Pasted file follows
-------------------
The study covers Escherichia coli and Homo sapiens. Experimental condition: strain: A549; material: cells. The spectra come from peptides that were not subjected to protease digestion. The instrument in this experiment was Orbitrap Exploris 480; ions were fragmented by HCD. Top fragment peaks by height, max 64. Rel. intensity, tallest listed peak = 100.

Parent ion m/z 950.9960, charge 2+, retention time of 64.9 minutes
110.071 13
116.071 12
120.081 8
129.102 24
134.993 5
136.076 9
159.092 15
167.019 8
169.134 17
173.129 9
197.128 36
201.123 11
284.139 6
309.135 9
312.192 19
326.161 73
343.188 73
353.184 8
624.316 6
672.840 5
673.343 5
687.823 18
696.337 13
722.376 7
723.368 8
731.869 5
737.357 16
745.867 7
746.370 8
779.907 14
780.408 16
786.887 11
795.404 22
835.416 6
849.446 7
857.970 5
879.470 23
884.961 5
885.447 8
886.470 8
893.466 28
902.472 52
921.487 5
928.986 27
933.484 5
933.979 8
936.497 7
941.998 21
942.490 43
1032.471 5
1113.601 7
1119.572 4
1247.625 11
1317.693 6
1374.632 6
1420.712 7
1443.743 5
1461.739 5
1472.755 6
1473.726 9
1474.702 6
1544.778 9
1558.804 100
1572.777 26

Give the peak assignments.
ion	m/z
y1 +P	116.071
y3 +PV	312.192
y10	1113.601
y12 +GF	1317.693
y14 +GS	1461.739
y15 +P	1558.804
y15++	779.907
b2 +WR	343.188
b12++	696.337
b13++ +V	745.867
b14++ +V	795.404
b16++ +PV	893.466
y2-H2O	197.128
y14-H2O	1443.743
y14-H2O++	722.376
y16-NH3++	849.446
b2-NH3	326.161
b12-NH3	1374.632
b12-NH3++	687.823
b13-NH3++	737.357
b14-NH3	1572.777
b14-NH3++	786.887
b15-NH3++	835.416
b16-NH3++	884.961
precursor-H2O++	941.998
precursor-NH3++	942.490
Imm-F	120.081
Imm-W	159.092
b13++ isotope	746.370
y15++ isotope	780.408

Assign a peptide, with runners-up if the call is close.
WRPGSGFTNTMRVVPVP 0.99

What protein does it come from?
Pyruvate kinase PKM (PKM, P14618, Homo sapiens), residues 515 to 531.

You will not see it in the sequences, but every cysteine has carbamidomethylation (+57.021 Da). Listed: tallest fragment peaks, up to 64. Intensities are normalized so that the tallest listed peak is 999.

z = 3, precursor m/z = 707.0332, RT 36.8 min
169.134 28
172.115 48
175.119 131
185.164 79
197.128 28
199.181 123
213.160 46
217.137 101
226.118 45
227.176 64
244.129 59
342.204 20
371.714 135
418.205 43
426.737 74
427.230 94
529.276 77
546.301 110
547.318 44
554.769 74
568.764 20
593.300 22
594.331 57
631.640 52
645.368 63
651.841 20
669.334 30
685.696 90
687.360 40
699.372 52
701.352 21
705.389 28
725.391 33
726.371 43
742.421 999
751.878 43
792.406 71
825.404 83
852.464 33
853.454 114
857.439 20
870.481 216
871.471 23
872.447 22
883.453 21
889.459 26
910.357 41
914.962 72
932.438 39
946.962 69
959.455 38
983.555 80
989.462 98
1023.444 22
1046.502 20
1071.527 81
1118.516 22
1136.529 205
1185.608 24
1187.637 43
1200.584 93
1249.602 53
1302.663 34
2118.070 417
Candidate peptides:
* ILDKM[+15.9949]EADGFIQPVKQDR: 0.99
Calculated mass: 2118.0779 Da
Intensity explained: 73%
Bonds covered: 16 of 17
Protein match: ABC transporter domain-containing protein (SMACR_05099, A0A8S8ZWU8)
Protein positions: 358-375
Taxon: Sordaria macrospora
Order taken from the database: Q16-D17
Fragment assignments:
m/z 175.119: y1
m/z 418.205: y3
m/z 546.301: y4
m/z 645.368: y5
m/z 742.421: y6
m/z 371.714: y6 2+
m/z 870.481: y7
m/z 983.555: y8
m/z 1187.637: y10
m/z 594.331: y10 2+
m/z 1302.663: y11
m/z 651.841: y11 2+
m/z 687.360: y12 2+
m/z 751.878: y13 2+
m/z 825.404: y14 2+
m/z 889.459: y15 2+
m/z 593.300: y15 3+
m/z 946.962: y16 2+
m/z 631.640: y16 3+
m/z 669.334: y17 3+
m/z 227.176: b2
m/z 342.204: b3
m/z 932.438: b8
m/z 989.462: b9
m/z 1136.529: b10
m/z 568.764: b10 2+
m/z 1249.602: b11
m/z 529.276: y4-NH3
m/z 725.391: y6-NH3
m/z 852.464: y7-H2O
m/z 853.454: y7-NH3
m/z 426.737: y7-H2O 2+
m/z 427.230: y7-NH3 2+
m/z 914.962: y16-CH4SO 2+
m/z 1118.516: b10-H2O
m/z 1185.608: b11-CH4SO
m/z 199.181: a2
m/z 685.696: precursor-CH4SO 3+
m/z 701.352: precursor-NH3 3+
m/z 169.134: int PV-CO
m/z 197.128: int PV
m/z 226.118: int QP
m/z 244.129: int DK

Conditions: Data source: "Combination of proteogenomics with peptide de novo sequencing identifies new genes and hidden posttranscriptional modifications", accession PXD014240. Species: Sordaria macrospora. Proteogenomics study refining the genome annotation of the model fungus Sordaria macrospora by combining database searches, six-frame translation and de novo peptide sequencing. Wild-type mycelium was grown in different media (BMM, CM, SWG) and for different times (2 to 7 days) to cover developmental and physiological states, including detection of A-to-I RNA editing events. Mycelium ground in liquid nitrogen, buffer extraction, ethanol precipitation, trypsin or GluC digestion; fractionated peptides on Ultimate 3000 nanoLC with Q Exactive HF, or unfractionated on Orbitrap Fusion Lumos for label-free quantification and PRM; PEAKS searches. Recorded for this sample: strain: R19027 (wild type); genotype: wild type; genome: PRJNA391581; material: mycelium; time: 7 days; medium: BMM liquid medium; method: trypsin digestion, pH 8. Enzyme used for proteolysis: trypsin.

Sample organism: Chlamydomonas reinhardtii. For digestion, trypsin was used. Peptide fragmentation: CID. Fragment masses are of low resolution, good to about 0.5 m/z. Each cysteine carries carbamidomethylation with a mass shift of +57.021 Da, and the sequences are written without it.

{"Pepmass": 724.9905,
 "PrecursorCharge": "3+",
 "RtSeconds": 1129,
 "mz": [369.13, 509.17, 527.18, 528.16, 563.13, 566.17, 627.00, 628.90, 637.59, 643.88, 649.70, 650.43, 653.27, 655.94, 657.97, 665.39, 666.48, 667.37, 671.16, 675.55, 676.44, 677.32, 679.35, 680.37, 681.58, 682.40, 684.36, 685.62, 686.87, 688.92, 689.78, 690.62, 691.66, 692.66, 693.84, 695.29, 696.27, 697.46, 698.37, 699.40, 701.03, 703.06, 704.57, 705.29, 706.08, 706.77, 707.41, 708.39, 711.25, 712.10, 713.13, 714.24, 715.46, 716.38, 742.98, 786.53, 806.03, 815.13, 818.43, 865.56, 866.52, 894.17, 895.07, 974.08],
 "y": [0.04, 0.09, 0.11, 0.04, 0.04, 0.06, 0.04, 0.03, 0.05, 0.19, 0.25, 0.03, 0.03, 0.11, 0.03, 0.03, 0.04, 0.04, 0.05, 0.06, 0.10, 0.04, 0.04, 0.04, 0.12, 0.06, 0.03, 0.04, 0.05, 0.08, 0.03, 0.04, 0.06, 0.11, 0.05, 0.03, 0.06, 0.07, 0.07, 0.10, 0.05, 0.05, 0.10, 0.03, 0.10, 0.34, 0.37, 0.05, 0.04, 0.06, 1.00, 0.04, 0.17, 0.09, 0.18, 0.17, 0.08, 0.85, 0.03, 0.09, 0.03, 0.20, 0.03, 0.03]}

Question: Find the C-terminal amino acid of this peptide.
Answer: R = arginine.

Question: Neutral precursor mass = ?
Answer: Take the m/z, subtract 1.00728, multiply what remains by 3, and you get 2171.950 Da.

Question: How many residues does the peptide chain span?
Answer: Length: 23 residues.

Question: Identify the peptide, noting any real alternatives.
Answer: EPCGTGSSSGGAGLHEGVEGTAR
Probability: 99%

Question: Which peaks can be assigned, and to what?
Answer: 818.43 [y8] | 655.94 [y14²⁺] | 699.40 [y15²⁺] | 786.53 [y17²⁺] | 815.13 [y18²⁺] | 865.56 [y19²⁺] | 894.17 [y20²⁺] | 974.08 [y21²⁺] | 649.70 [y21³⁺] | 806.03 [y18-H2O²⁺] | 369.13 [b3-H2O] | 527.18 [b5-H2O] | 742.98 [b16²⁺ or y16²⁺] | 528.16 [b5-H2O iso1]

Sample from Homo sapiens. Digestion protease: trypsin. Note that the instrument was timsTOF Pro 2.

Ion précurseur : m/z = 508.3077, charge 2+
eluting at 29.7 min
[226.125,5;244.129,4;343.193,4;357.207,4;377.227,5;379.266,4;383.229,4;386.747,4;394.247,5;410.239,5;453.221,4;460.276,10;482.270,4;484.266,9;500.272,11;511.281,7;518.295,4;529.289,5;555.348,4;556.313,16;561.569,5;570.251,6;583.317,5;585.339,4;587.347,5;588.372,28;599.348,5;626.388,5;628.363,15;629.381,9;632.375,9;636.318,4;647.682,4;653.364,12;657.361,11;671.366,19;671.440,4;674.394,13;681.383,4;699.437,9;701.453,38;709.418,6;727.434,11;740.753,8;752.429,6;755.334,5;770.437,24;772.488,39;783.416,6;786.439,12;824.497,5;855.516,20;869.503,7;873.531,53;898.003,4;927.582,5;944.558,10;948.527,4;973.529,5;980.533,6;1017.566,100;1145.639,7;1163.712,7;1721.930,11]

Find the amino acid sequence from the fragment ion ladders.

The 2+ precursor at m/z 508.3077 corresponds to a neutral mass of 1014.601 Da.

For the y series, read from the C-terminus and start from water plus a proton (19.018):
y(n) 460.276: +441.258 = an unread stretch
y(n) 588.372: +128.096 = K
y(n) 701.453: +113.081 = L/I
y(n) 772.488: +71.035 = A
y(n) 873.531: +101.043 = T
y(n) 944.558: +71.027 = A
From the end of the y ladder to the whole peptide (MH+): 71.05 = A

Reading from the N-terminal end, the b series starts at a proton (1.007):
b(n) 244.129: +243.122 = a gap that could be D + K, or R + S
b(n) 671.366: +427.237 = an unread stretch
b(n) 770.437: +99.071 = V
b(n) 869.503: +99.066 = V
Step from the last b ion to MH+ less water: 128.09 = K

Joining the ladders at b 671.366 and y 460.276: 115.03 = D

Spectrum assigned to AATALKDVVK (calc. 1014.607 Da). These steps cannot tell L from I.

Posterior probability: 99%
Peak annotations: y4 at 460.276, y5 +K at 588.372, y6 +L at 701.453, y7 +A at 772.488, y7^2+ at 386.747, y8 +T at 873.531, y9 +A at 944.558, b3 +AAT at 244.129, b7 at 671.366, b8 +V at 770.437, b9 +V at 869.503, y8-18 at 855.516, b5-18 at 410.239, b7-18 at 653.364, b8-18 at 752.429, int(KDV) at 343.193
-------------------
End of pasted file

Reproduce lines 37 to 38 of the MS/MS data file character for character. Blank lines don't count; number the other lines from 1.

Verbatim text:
849.446 7
857.970 5